The World Health Organization (WHO) last month launched an official Android, iOS and online app called “WHO COVID-19” to keep people informed during the coronavirus pandemic and to combat misinformation, tech blog 9to5Google reported.
The new app, which contains news, tips and alerts, was originally proposed by a team of volunteer experts calling themselves the “WHO COVID App Collective.” The team consists of former Google and Microsoft employees, as well as WHO advisors and ambassadors, and other industry experts.
The WHO app is open source, and primarily consists of the same COVID-19-related advice found in the organization’s recently released WhatsApp chatbot.
The “WHO COVID-19” app offers alerts and notifications specific to users’ locations, as well as the potential for “self-triage” tools that could help diagnose whether symptoms match those of COVID-19.
The app has received a massive user interface overhaul, providing facts and tips about how to protect yourself during the coronavirus pandemic.
In the WHO’s COVID-19 app users can also find the latest information on the number of global cases and related deaths as reported to the World Health Organization. More importantly, the app also includes a link to donate to the WHO’s COVID-19 Solidarity Response Fund.
The group also has ambitions to have those who have been directly affected by COVID-19 to give the WHO their Android or iPhone location history in an effort to perform “contact tracing” and thus gain better understand the spread of the virus. However, given obvious privacy concerns regarding sharing in-depth location history, it remains to be seen whether this feature will actually launch.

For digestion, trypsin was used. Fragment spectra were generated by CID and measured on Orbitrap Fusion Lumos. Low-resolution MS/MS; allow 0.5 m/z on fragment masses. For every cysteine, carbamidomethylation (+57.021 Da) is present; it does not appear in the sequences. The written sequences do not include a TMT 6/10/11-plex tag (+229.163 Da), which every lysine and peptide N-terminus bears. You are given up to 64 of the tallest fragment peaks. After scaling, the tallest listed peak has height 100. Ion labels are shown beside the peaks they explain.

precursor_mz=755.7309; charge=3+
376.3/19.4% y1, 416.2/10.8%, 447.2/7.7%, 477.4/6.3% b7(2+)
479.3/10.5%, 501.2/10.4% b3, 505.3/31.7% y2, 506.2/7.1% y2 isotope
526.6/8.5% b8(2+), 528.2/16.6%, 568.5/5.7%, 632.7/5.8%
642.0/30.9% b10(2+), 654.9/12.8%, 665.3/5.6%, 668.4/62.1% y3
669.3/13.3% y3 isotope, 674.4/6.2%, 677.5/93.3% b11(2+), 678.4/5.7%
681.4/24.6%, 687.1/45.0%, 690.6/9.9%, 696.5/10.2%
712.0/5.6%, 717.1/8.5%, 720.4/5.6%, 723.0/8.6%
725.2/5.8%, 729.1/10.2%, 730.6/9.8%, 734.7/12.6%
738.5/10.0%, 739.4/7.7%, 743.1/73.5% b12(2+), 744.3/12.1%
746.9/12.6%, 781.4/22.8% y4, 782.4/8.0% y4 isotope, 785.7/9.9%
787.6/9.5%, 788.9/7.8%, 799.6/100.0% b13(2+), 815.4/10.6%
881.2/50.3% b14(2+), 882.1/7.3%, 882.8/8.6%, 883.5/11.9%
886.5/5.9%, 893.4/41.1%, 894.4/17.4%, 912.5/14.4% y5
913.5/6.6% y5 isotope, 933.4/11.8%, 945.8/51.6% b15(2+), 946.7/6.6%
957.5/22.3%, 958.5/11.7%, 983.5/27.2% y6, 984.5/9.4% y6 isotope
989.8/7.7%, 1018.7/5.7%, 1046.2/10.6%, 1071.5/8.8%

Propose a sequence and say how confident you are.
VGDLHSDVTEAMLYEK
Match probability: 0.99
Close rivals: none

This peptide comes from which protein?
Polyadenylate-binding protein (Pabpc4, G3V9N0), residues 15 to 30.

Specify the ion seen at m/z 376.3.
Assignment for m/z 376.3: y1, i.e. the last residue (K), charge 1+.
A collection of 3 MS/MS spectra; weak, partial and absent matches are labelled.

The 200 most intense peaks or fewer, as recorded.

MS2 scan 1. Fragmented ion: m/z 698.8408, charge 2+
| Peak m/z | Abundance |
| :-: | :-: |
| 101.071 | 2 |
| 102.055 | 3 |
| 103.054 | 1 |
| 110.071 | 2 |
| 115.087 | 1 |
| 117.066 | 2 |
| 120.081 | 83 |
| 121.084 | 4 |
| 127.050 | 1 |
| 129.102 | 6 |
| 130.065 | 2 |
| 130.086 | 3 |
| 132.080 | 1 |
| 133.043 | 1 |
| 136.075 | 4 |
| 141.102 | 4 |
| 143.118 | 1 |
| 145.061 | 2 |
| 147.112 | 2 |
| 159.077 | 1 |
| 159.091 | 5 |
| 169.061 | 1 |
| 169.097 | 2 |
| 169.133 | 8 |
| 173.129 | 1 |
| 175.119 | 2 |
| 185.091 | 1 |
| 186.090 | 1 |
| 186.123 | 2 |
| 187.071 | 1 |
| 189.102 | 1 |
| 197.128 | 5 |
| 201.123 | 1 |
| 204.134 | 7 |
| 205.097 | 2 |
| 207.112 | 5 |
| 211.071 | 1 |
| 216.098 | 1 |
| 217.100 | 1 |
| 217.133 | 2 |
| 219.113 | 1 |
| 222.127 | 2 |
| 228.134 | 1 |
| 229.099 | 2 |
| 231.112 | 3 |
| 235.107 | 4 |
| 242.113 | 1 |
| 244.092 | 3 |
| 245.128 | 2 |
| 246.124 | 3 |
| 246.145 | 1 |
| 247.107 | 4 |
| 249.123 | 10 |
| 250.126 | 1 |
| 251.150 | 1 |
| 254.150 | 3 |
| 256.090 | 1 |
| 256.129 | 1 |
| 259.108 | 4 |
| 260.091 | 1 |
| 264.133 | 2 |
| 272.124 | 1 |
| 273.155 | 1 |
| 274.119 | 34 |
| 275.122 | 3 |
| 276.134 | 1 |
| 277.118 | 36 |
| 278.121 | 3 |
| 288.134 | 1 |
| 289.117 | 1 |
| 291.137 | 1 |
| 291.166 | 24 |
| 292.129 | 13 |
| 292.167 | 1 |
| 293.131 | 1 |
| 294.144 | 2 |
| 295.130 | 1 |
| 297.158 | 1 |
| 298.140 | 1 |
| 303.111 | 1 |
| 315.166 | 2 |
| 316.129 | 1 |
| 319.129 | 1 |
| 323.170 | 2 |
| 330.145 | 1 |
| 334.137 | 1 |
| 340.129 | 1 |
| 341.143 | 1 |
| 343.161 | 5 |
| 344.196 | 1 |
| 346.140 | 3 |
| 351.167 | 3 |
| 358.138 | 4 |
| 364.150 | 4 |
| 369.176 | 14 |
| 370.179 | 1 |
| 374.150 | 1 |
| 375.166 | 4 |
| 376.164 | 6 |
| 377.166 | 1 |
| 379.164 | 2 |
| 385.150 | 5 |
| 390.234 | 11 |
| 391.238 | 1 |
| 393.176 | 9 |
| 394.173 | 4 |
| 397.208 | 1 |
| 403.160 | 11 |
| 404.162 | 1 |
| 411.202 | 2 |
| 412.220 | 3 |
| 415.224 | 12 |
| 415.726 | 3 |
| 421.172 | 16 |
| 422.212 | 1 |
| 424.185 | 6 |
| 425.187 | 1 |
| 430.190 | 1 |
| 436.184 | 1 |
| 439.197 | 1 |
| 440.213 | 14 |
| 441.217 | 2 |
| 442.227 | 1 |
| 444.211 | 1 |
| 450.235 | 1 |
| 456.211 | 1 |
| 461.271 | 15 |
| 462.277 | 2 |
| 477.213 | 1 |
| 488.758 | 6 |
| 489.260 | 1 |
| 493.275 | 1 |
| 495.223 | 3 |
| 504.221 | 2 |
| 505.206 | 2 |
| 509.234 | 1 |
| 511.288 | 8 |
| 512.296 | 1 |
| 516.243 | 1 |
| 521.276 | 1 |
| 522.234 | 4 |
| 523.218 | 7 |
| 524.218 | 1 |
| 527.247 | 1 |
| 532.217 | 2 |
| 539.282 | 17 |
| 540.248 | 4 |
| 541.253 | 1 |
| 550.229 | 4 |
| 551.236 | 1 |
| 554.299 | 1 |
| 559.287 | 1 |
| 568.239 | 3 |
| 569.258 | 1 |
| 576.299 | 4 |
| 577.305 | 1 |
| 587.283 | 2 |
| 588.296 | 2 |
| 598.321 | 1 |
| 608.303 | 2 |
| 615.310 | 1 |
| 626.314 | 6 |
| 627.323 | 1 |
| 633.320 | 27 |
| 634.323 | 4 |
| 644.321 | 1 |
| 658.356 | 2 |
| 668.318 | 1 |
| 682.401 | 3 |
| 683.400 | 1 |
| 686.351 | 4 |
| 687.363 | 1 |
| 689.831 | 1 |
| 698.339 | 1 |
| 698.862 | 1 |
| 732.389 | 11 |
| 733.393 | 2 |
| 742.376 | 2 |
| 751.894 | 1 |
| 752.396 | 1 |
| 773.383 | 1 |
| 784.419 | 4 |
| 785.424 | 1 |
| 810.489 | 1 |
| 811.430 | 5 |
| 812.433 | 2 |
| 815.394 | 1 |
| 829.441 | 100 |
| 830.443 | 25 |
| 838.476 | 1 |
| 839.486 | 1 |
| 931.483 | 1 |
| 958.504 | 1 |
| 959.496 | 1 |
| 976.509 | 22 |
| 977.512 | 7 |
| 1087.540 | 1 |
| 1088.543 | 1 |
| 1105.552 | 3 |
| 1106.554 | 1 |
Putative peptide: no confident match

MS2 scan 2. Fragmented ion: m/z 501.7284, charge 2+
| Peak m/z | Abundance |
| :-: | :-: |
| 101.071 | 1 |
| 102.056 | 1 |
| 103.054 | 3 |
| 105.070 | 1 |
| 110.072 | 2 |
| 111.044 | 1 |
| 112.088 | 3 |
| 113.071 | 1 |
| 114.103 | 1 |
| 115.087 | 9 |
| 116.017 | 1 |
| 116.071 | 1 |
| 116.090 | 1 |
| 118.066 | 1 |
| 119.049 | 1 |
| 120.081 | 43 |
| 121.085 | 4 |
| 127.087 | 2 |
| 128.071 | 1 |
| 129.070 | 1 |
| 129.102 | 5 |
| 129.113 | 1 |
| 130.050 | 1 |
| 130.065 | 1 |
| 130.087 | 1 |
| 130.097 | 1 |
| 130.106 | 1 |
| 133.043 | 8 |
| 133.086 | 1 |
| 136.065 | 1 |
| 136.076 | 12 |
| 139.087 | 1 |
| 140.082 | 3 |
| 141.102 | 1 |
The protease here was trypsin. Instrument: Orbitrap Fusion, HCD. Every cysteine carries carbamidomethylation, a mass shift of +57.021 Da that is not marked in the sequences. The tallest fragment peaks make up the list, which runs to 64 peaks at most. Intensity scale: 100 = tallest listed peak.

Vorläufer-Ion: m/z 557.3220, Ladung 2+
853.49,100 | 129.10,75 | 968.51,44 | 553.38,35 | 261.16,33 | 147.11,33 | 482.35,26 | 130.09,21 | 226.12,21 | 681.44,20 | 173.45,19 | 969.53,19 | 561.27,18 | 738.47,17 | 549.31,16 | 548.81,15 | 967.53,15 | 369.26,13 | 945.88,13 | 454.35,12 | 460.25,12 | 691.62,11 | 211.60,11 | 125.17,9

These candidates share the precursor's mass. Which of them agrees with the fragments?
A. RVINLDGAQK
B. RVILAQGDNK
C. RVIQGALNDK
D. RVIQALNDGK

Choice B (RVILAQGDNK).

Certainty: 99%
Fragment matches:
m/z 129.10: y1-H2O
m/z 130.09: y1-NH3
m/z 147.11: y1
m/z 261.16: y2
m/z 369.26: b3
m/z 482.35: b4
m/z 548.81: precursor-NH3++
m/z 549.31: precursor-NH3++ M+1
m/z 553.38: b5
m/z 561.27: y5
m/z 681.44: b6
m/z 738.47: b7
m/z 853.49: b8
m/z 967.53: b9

The outbreak of the novel coronavirus was declared a Public Health Emergency of International Concern on January 30, 2020. On February 11, 2020, the WHO announced a name for the new coronavirus disease: COVID-19.
The international community has asked for US$675 million to help protect states with weaker health systems as part of its Strategic Preparedness and Response Plan.
The COVID-19 pandemic has already affected more than 2.4 million people, killing over 160,000. It is taking a huge toll on families, societies, health systems and economies around the world, and for as long as this virus threatens any country, the entire world is at risk.
Image: A logo is pictured outside a building of the World Health Organization (WHO) during an executive board meeting on update on the coronavirus outbreak, in Geneva, Switzerland, February 6, 2020. (REUTERS/Denis Balibouse/File Photo)